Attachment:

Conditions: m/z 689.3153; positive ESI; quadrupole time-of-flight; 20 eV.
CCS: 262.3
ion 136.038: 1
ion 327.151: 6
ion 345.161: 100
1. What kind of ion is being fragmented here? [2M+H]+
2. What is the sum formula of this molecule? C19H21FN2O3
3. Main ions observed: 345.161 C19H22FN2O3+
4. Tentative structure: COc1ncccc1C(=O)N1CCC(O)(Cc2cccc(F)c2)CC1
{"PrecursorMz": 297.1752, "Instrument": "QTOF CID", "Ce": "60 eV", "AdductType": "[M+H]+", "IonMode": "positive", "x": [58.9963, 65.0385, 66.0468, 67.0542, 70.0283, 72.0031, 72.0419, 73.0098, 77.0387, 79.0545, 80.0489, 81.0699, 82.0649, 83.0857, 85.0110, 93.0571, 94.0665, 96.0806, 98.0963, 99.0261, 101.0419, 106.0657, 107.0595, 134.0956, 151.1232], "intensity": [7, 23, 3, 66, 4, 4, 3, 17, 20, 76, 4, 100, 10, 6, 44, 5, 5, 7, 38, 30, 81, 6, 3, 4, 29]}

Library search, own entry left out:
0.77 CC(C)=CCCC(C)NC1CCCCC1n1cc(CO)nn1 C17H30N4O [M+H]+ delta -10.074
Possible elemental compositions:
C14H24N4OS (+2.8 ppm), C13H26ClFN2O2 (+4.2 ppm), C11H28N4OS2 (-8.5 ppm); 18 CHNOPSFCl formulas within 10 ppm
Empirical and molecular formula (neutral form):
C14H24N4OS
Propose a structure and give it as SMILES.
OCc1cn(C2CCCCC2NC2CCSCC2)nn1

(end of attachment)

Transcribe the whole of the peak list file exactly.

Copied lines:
Conditions: m/z 689.3153; positive ESI; quadrupole time-of-flight; 20 eV.
CCS: 262.3
ion 136.038: 1
ion 327.151: 6
ion 345.161: 100
1. What kind of ion is being fragmented here? [2M+H]+
2. What is the sum formula of this molecule? C19H21FN2O3
3. Main ions observed: 345.161 C19H22FN2O3+
4. Tentative structure: COc1ncccc1C(=O)N1CCC(O)(Cc2cccc(F)c2)CC1
{"PrecursorMz": 297.1752, "Instrument": "QTOF CID", "Ce": "60 eV", "AdductType": "[M+H]+", "IonMode": "positive", "x": [58.9963, 65.0385, 66.0468, 67.0542, 70.0283, 72.0031, 72.0419, 73.0098, 77.0387, 79.0545, 80.0489, 81.0699, 82.0649, 83.0857, 85.0110, 93.0571, 94.0665, 96.0806, 98.0963, 99.0261, 101.0419, 106.0657, 107.0595, 134.0956, 151.1232], "intensity": [7, 23, 3, 66, 4, 4, 3, 17, 20, 76, 4, 100, 10, 6, 44, 5, 5, 7, 38, 30, 81, 6, 3, 4, 29]}

Library search, own entry left out:
0.77 CC(C)=CCCC(C)NC1CCCCC1n1cc(CO)nn1 C17H30N4O [M+H]+ delta -10.074
Possible elemental compositions:
C14H24N4OS (+2.8 ppm), C13H26ClFN2O2 (+4.2 ppm), C11H28N4OS2 (-8.5 ppm); 18 CHNOPSFCl formulas within 10 ppm
Empirical and molecular formula (neutral form):
C14H24N4OS
Propose a structure and give it as SMILES.
OCc1cn(C2CCCCC2NC2CCSCC2)nn1